In the first of his Hiscox columns, digital and IT expert Mike Briercliffe examines the impact of Big Data, the Internet of Things and disruptive technology on small businesses…
Tech-savvy or otherwise, it’s important for every small business owner to understand the role of data in their organisation and what they must do to safeguard and secure it. Unstructured data is coming at us thick and fast, and the more of it there is and the less that is done about it, the more difficult it becomes to secure.
In the days of the mini computer, even in the days of the micro-processor server, the data was on a central machine with dumb terminals hanging off it. The data was all in one place.
The first big disruption came during the PC revolution, when data increasingly moved to the desktop – whoever was trying to control it couldn’t because it was being replicated and distributed across a largely uncontrollable network. All the time during that revolution, people like me were trying to recapture the data – not to prevent people from seeing it, but to make sure it was right and it was in sync and it was secure.
The PC revolution gave way to the Cloud revolution, where there’s typically one set of data being shared across a network. This means that data can be updated and seen as updated by all the parties using it. Data wasn’t always resident on individual machines, it was increasingly back on a shared platform.
The industry and its users have spent a heck of a lot of time trying to re-control data – and, to an extent, this recent Cloud disruption helped achieved that. Now onto the scene comes this fast and furious thing called ‘Big Data’.
Social media is such a big component of generating data in modern business that it has become a significant part of what we are now calling ‘Big Data’ (which in my opinion would have been better named “Fast and Big”). This data arrives at a massively fast rate and will be used in most business sectors in the future to build competitive edge – so it’s probably important to us all.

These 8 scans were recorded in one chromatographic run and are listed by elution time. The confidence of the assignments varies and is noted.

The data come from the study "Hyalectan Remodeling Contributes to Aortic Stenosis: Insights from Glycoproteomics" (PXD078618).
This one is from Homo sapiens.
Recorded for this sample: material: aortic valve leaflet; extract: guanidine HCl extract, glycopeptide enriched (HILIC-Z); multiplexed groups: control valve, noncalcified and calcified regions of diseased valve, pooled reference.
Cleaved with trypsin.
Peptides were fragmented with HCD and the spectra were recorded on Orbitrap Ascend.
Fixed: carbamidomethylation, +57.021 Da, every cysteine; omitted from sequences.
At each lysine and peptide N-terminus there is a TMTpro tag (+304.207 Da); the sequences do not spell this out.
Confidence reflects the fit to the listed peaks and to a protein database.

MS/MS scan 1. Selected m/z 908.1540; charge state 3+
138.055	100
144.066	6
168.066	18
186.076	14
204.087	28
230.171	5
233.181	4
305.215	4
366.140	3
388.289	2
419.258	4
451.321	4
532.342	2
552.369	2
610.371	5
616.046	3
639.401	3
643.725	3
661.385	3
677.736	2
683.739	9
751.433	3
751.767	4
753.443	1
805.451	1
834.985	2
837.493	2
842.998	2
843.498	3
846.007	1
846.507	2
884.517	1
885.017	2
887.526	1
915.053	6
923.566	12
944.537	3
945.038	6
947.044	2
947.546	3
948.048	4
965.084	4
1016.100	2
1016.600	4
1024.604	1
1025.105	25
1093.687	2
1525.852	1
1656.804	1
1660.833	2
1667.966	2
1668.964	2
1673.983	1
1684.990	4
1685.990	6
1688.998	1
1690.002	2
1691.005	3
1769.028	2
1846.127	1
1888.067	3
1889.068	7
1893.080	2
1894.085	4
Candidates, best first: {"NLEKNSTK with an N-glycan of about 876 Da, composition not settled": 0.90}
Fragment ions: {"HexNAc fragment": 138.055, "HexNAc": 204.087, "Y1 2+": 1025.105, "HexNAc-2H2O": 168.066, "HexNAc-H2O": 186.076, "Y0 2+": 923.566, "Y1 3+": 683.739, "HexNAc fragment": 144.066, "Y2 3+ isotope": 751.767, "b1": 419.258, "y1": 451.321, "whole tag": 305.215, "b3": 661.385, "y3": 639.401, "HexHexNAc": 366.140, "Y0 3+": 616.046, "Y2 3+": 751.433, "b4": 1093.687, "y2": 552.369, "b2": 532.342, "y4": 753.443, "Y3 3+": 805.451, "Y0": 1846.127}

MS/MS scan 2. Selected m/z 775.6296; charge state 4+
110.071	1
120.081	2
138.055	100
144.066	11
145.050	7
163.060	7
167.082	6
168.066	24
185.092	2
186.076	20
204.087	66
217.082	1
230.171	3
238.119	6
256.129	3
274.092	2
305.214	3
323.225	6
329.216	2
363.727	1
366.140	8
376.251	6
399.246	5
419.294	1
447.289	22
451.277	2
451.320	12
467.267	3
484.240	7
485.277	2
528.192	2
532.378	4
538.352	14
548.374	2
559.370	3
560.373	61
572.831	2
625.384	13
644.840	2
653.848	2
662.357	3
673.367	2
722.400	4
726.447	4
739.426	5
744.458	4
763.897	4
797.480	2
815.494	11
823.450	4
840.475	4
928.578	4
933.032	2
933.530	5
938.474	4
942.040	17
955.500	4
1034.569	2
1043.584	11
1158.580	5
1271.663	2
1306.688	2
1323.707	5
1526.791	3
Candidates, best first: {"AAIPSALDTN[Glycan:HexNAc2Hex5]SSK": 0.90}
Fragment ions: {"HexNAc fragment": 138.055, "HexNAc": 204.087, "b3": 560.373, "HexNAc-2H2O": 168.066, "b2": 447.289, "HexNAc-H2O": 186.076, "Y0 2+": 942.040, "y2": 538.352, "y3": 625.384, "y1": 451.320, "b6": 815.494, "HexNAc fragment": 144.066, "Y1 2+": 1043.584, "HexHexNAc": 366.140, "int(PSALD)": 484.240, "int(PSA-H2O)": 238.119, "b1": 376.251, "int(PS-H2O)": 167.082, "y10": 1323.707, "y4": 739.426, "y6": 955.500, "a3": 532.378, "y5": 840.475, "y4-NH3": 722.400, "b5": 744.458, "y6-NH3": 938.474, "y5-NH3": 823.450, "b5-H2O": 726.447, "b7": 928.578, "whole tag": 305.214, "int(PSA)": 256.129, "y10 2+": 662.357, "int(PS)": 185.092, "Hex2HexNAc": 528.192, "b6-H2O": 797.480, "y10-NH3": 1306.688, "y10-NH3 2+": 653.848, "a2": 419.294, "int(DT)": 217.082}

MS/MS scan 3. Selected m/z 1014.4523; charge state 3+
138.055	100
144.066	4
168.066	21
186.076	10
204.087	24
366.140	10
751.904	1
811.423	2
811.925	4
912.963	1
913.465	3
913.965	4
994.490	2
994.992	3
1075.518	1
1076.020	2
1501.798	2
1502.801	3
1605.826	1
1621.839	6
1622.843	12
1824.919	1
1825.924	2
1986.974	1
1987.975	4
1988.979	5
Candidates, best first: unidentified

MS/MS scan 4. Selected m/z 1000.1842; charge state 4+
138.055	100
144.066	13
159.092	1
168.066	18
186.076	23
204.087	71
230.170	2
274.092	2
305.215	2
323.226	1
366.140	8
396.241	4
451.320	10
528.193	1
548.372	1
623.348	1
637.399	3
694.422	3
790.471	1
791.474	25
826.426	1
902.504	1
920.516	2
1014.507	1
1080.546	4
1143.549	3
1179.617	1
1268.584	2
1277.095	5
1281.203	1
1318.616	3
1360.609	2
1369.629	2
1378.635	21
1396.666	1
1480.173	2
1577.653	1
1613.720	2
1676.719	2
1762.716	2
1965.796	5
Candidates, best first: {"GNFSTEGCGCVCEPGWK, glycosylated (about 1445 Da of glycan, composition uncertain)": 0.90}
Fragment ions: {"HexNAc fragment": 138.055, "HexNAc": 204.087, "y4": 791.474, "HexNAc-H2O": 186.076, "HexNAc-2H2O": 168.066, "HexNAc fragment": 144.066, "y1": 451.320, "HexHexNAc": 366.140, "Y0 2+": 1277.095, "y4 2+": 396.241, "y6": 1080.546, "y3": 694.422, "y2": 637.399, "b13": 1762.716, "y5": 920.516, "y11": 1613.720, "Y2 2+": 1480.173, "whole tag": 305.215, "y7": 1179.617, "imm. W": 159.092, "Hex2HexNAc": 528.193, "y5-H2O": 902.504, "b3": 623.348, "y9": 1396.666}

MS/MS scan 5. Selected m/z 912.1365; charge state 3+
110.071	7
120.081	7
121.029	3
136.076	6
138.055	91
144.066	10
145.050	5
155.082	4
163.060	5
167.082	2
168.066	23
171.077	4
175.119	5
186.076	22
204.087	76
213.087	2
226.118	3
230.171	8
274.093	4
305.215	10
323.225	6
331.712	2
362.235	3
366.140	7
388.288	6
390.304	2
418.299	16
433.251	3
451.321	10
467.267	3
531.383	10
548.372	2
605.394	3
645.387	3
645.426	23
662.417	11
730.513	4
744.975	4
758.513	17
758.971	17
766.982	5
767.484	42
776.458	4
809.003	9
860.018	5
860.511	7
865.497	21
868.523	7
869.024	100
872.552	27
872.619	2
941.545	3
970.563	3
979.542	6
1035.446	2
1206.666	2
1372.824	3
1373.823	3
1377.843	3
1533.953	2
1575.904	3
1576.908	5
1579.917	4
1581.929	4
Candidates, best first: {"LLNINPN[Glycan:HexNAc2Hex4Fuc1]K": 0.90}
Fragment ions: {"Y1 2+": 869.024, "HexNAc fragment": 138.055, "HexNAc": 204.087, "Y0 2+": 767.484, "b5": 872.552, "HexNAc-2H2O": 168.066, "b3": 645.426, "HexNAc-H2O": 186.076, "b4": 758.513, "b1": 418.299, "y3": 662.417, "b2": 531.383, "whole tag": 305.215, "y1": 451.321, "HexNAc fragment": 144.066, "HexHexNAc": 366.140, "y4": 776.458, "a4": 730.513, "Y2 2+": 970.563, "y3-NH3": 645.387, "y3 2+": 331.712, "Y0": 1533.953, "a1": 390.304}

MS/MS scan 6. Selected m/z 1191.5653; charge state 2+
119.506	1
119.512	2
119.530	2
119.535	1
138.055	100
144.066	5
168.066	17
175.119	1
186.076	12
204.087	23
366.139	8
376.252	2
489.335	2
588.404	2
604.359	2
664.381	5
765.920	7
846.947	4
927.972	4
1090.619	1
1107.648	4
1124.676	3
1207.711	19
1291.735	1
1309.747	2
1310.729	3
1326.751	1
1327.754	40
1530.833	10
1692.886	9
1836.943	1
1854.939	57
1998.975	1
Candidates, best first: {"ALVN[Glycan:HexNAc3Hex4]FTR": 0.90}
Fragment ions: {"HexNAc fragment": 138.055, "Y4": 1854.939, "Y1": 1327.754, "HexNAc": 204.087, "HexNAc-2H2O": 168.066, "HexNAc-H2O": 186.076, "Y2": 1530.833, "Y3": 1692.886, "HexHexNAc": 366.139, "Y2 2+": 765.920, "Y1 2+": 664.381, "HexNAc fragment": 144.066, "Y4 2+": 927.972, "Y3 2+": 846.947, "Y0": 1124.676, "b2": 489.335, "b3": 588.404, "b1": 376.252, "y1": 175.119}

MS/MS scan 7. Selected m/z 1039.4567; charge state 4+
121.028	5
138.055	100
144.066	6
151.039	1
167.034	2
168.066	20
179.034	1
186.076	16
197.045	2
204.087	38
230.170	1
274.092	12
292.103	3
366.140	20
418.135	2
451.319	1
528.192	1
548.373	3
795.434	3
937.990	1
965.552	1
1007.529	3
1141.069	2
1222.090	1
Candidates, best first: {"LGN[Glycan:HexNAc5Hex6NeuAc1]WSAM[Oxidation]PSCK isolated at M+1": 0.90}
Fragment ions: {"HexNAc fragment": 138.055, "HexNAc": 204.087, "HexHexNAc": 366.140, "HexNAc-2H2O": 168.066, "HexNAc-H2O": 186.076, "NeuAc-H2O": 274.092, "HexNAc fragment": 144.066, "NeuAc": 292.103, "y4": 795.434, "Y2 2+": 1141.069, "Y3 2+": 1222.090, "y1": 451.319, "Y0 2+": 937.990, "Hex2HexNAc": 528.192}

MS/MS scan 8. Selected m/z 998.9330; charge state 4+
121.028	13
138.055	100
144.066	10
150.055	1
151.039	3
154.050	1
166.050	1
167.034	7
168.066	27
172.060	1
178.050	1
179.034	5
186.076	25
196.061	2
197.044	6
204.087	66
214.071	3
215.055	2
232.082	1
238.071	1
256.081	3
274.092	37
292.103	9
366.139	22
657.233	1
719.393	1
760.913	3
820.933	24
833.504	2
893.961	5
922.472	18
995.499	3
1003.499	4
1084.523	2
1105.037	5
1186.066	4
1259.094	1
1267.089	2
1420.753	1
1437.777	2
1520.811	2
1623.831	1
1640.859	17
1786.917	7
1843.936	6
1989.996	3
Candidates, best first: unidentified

And then, of course, comes the Internet of Things: what you’ve got here is an (as yet) uncontrolled and probably insecure environment on a much bigger scale than anything we’ve seen before: 30 billion connected devices by 2020 is a guide to the scale that this virtual monster may well reach.
What does this mean for small businesses?
The first thing to realise is that in a small business it’s easier to control your data than it is in a large business, because there isn’t quite so much of it. So that’s a good thing. Regardless of the size of the enterprise though, it is important to have a structured approach to data. Particularly so now.
Currently there aren’t enough people who know how to structure and secure data in businesses, or even advisors to tell people how to do it. More to the point: there isn’t the willingness on the part of many small business leaders to spend the time and money to ensure that their data is secure. And that could be a recipe for disaster when it comes to the Internet of Things.
The Internet of Things exists at a domestic level – lights, music, internet – but increasingly so at the ‘supply chain’ level and at the company level.